It seems everyone is getting freaked out by Facebook once again. Molly Wood at CNET says that Facebook’s automatic sharing features are ruining sharing. That got everyone to pile on over on Techmeme.
First, what does this automatic sharing feature (otherwise known as “frictionless sharing”) do? Well, every time I play a song on Spotify, for instance, it tells everyone something like “Robert Scoble is listening to Skrillex on Spotify.” On Facebook’s web interface that shows up over on the right in the new ticker (not everyone has that, and only the web version shows it). It also puts that onto my new Timeline (only developers have that feature, so far).
It doesn’t just do this for music, either. Everytime I read a story in the Washington Post’s new newsreader it does the same. “Robert Scoble read Ex-MySpace CEO resigns as Zynga executive on Washington Post Social Reader.” (Which I actually did, right now).
Here’s Don Graham, Chairman of the Washington Post showing me how that app works:
Soon, Facebook PR told me this week, about 60 different apps will do the same. So, whenever I take a picture of a meal, or do some other action, with Foodspotting, you’ll know it. If I ever exercise with Runkeeper, you’ll know it. And on, and on, and on.
Now many of you think that’s very freaky. You don’t want to be an oversharing social media wanker like me. You want some parts of your life to be private. You don’t like it if Mark Zuckerberg sucks every bit of knowledge out of your cell phone and shoves it onto your Timeline for everyone of your friends to see (remember, only egocentric social media wankers like me make all their detail public, right?).
Why would ANYONE agree to this? Well, some, like Dave Winer, haven’t. He deleted his Facebook account recently.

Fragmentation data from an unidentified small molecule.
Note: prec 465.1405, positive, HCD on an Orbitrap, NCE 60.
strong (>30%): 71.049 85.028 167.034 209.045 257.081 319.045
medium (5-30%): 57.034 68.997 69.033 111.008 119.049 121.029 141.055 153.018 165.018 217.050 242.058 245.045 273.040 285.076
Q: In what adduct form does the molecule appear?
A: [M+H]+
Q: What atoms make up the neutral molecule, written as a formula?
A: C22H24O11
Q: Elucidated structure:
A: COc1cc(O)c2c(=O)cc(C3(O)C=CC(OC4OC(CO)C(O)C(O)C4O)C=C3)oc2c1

Others, like me, are “all in” and very intrigued with this new world. We’ve crossed the freaky line never to return to a world where apps don’t share with Facebook.
What’s really interesting to me is that my wife has crossed the freaky line. She loves the new Spotify and thinks it’s cool her friends get to see her music. That shocked me, because she usually is pretty conservative when it comes to being public. Even better I’ve had dozens of conversations with people and from teenagers to old farts, like me, there’s an astute level of understanding of where the freaky line is for them. If an app crosses the freaky line in a way they don’t like, they turn it off or learn how to use it so it doesn’t spray everything onto Facebook (Spotify, for instance, lets you do just that in the settings).
What the heck is Mark Zuckerberg doing?
See, the new world is you just open up Facebook and everything you care about will be streaming down the screen.
This is what Zuckerberg doesn’t want to explain to you: to be your new media assistant he needs to know everything about you. Think about it. When i clicked “like” on the San Francisco 49ers Facebook Page, all of a sudden I started seeing news items about the 49ers.
The more Zuckerberg knows about you, the more media he will be able to bring you.
This is why I say Facebook’s real strategy is to know everything about everything. Of course they won’t get there. Why? Because there’s a freaky line.
Governments will soon step in to define the freaky line. They already have started that process and it varies from country to country. In Germany, for instance, the privacy laws are stricter than they are in the United States, so Facebook won’t be able to do some of its “studying” there.
Users will turn off apps, or change their behavior (I already have, for instance, I don’t listen to Lady Gaga on Spotify, I only listen to bands on Spotify that I want you to see).